Basketball is a team sport of intermittent intensity, based on the cyclical repetition of offensive and defensive plays, and frequent changes in movement. Periods of high intensity activity (sprinting and dribbling) are interspersed with periods of low or moderate intensity (jogging, walking or standing). As a result, there are a number of physiological determinants for basketball.
It’s the team sport with more jumps than the rest, even more than volleyball.
OK, we’ve got it. Let’s train!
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First concerns about training
Even the best coaches in the world come up against some of the following:
- How do I prepare my players physically?
- Is aerobic or anaerobic work more important?
- How can I find out?
- Physical work with or without a ball?
Uff… 20 laps of the court for the whole team!
Relax… Don’t worry! Whether you play for fun or professionally, coach a local team or one in the Eurocup, I’m going to explain what the research says about the sport.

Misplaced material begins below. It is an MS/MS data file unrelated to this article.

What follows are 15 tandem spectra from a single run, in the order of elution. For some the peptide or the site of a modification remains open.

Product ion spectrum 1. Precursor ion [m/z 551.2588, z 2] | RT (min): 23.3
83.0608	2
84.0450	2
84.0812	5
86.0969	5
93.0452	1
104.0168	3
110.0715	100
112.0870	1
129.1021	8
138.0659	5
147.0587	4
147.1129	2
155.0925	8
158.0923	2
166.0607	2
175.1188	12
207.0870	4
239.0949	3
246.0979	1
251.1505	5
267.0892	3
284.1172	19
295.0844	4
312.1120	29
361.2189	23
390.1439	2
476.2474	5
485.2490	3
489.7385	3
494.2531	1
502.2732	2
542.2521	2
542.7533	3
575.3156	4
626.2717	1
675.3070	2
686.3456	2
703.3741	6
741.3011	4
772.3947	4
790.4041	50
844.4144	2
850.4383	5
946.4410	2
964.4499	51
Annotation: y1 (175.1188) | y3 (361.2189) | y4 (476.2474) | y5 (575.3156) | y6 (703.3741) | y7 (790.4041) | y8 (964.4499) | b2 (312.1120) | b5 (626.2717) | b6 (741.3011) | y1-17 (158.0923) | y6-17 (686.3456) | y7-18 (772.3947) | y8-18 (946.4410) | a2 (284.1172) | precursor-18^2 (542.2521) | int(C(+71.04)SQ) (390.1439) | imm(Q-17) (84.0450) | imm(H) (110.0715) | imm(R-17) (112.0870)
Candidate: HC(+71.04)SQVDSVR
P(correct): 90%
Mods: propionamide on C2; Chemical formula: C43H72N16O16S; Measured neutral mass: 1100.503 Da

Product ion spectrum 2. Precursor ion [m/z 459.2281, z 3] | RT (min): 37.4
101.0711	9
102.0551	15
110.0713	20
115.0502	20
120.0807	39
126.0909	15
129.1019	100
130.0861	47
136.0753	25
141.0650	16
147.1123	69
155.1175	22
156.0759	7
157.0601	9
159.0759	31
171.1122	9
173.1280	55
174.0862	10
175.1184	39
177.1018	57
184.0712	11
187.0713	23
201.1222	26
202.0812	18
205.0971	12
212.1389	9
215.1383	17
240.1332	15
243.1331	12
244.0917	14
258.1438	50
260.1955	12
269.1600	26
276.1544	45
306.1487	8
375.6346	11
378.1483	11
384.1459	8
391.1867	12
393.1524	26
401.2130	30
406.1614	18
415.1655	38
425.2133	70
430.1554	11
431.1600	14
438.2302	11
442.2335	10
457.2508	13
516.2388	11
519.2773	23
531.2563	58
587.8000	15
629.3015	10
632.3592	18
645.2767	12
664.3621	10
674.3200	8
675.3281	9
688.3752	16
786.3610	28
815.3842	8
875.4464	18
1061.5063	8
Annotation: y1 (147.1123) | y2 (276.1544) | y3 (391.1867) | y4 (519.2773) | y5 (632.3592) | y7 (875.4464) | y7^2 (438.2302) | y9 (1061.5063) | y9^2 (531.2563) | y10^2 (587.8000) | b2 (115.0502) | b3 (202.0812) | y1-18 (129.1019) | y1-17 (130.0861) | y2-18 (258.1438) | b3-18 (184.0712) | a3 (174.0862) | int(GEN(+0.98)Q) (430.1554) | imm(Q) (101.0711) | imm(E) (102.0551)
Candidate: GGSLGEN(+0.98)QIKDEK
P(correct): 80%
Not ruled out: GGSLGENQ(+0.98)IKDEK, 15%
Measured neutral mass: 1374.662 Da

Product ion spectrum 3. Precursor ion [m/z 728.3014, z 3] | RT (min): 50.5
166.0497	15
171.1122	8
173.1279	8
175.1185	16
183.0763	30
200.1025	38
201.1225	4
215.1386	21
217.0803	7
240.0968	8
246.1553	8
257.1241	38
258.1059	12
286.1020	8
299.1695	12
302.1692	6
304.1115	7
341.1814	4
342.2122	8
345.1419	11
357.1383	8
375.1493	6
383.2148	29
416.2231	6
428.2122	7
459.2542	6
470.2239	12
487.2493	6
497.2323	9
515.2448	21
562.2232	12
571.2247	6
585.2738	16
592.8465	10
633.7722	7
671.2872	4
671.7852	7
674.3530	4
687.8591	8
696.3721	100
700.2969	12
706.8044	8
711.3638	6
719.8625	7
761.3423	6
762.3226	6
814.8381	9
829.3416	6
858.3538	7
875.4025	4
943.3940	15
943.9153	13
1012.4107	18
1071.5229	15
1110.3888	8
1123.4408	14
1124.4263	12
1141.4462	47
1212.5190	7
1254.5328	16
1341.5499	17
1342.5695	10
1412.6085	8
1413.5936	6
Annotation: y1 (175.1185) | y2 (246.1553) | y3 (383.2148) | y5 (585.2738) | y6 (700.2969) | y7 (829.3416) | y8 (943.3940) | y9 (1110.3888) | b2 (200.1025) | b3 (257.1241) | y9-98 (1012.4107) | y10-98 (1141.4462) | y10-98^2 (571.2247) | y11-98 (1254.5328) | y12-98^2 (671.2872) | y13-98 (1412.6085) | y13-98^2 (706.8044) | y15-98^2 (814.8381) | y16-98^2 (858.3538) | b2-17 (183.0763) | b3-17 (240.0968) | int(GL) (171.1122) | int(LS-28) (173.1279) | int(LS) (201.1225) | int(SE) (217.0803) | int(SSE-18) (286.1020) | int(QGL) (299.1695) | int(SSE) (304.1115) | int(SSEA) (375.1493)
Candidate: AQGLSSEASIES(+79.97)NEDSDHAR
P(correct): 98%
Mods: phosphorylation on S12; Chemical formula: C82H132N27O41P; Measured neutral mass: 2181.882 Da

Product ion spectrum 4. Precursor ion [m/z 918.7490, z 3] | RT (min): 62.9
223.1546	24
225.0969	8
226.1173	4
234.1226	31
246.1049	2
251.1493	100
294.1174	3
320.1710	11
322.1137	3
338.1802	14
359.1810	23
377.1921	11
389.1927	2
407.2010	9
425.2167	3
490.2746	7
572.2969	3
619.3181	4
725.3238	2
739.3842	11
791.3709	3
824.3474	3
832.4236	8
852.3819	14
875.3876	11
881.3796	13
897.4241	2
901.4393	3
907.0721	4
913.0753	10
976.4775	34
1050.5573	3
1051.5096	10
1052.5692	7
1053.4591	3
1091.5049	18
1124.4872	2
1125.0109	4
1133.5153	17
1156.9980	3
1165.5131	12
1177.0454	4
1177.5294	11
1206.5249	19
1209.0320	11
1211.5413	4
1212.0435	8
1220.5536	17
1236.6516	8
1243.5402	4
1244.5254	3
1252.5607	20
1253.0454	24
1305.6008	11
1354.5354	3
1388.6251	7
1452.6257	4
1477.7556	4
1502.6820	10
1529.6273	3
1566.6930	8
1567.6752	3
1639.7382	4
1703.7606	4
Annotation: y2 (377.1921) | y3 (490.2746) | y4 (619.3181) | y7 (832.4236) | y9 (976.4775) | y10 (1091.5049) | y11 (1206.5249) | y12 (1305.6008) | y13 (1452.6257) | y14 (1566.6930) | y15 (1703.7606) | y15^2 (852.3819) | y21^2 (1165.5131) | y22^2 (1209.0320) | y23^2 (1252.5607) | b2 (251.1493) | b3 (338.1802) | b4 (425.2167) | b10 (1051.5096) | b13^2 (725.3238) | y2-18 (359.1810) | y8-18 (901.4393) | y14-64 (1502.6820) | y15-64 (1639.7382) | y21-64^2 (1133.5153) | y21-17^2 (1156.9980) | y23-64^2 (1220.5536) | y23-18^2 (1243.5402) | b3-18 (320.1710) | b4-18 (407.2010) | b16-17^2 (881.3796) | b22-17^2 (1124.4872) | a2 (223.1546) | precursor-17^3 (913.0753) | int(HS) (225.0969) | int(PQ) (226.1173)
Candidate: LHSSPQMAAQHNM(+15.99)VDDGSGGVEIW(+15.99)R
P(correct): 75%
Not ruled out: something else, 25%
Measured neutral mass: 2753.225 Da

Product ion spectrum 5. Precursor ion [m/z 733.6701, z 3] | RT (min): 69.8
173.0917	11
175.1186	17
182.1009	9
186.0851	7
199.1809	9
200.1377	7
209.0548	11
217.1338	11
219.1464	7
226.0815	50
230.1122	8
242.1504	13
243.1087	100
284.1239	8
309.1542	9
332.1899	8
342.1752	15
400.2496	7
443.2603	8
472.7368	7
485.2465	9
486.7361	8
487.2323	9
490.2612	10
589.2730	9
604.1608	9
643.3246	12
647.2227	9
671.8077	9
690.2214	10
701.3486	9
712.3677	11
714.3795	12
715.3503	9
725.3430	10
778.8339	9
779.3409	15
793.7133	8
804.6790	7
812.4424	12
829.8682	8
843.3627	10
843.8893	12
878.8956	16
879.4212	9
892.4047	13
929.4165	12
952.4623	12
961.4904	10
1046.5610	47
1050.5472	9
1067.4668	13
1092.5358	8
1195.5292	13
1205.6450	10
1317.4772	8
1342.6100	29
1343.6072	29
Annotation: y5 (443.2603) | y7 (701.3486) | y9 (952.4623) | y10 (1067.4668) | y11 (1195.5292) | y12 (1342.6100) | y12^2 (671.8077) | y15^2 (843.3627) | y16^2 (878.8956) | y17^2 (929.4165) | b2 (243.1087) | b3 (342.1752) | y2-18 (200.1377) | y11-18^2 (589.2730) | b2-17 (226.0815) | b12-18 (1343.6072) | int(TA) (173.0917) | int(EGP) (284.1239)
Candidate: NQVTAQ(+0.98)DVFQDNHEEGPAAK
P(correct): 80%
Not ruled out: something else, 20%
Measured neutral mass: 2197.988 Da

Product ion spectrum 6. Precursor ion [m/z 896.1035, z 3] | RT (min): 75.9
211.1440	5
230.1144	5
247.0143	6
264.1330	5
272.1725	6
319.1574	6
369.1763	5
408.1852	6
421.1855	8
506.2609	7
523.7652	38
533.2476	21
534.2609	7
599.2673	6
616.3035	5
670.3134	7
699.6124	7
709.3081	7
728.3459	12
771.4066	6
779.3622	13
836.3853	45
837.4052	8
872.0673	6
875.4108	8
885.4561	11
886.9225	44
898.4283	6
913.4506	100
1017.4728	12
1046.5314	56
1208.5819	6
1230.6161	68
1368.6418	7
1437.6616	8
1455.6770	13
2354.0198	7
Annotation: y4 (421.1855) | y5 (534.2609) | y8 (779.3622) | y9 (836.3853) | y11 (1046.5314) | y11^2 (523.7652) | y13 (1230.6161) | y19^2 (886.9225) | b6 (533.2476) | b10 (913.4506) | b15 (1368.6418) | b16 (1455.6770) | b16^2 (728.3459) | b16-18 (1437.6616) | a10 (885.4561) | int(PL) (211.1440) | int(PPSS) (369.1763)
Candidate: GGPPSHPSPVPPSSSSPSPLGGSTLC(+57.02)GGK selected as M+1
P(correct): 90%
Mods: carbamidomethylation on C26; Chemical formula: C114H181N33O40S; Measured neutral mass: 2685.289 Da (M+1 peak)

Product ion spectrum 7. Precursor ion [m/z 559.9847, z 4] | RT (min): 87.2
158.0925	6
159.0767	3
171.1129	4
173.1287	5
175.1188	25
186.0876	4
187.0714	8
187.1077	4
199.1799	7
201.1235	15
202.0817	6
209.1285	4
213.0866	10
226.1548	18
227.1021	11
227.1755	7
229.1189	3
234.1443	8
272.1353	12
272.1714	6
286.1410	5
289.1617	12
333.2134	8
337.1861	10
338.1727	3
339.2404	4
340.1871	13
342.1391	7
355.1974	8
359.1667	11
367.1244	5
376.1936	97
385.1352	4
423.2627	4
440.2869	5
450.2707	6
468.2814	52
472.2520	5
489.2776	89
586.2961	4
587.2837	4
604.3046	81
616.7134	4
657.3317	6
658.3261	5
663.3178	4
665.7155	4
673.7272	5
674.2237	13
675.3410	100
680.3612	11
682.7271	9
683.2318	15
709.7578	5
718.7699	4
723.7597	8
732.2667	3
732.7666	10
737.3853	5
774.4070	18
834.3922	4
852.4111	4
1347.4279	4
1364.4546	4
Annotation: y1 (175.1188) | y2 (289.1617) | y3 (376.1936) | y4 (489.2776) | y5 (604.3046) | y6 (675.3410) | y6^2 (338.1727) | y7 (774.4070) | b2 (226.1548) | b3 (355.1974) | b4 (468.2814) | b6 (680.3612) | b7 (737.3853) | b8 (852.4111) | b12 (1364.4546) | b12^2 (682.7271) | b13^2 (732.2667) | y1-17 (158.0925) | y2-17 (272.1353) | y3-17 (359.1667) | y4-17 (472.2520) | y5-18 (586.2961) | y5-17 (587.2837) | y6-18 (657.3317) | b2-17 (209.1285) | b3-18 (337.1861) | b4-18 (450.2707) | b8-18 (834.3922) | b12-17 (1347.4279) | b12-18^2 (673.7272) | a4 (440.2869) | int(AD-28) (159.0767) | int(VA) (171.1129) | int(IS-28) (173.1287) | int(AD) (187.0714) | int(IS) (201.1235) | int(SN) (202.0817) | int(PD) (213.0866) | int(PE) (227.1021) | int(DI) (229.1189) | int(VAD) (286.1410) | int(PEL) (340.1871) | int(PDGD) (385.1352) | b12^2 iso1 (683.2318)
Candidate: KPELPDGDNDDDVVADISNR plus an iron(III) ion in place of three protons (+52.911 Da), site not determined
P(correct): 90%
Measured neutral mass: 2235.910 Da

The goal? For you to figure out the most important areas to work on.
In this way, in future articles I’ll be able to explain how to improve the critical aspects that determine a player’s physical performance.
Before I begin looking at such a complex issue, I’d like to point out that if you’re not used to basketball game analysis, scouting> is a quite dense analysis process, and it’s not ideal having to look through frequency table after frequency table. However, knowing the physiological determinants in basketball is important.
Let’s get to it!
In order to start right, we’ve prepared a graph of what we’ll be developing later on in a more extensive way. Theories and visual examples will accompany you through all the explanations to make it as exemplary as possible.
Now, to finish this introduction, just one more thing to make clear, related to the main differences between positions:
- The point guards are less heavy and shorter, they are the ones with more endurance and that tolerate fatigue better; and they jump more too.
- Centres are the heaviest and tallest, capable of exercising more absolute force.
- Finally, the small forwards are the most balanced players, an intermediate point between point guards and centres, who need to make the most of the advantages of each one. All-rounders!
Anthropometric Profile of the Basketball Player
Before starting, it’s important to highlight the standard body characteristics of a high performance player.
Table I. Anthropometric characteristics that determine performance between divisions. In red is the worst and in green the best. Adapted from Ferioli et al. (2018)
The table above shows the characteristics of average age, height in centimetres, body weight and percentage of body fat of the players of Serie A, A2, B and D of the Italian basketball league.